2. Know Your Customer (KYC)

As with any other first-time customer transaction, KYC rules should be applied to NFTs.

You will need to make sure you have the capacity to collect certain information about your customers or you’re potentially opening the door to bad actors entering your customer base. That’s a huge risk to you and your business.

3. Good recordkeeping

We say it as often as we can: good recordkeeping is foundational to good AML compliance.

Unfortunately, it’s also an area where most businesses we’ve come across could do better.

Even though there might not be anything formal (yet) in terms of recordkeeping requirements, the same general rules should be applied to NFT transactions as well.

You should be on the lookout for suspicious patterns in transactions, asking for more information from customers placing larger purchases, monitoring high-velocity purchasing and selling of NFTs (for potential “layering”), and recording everything in such a way so that it can be recalled as quickly as possible should you find yourself subject to a regulatory examination, court order, or law enforcement inquiry.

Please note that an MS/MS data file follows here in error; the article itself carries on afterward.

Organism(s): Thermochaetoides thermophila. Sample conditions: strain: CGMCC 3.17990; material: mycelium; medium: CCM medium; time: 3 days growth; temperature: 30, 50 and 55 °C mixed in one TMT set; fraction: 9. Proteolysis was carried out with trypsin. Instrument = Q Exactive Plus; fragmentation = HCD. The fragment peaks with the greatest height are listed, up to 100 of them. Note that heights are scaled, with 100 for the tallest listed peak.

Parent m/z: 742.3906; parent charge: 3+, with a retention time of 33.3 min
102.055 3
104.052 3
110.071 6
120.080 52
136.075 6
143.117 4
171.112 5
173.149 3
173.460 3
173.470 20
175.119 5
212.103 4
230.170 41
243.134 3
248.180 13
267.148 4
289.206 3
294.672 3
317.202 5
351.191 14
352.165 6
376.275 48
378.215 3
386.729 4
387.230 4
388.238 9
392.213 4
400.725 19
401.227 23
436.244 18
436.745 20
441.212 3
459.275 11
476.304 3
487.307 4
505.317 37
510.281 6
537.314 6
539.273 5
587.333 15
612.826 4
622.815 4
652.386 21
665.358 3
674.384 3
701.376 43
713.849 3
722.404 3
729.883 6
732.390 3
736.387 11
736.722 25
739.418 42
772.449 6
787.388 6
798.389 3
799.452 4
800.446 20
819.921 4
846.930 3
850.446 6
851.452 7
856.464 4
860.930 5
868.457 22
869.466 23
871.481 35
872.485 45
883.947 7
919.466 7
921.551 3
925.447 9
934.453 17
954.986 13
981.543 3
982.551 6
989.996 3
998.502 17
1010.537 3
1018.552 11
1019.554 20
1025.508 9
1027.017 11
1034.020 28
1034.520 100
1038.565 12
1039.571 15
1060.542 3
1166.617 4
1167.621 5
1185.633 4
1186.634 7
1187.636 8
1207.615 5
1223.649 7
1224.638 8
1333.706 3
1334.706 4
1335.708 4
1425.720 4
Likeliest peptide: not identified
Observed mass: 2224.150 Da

Key takeaways

Though regulators haven’t specifically sounded off on NFTs yet, it’s only a matter of time before they do. Luckily, you don’t have to wait to get up to speed. Get up to speed sooner and make your life easier.

If you’re brand new to cryptocurrency and compliance, we’d recommend checking out our crypto compliance 101 blog series. Once you’re on the blog page, type “compliance 101” into the orange search box.

You might also have questions about whether your specific NFT project or service will require AML compliance protocols. If that’s your case, we’re here for you. Just contact us anytime for a free consultation.